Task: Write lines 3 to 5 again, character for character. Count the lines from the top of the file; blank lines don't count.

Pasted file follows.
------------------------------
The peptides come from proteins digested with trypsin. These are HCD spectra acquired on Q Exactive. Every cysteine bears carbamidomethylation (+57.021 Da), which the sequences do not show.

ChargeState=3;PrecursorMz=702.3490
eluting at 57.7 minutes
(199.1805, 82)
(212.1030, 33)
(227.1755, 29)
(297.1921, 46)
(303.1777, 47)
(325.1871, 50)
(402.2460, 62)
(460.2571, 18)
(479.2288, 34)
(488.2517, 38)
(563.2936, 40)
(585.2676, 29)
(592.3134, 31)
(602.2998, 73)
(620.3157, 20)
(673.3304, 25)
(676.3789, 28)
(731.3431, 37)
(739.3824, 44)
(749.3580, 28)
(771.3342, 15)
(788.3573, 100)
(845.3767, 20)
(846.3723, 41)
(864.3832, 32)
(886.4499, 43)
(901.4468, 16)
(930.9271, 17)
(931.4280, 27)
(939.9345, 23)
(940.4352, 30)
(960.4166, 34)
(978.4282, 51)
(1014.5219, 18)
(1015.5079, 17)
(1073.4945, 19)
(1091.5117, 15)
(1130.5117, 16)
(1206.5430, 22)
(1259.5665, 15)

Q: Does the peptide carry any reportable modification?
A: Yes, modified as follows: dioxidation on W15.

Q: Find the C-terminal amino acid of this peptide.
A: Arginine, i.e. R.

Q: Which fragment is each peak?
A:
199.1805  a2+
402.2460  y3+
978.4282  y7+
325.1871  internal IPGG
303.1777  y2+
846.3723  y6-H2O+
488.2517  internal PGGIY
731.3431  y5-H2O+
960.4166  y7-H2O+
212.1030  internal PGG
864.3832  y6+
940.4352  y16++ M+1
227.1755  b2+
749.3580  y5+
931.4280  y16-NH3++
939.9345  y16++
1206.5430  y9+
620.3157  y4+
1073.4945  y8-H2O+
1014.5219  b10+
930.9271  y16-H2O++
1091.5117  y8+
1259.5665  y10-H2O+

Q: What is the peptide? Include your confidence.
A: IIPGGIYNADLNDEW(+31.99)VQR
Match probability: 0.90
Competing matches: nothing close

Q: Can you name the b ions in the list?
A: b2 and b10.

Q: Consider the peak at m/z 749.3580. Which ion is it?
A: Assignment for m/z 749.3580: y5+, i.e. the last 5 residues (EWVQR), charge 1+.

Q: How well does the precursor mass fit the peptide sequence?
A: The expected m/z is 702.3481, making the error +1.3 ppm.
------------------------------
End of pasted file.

eluting at 57.7 minutes
(199.1805, 82)
(212.1030, 33)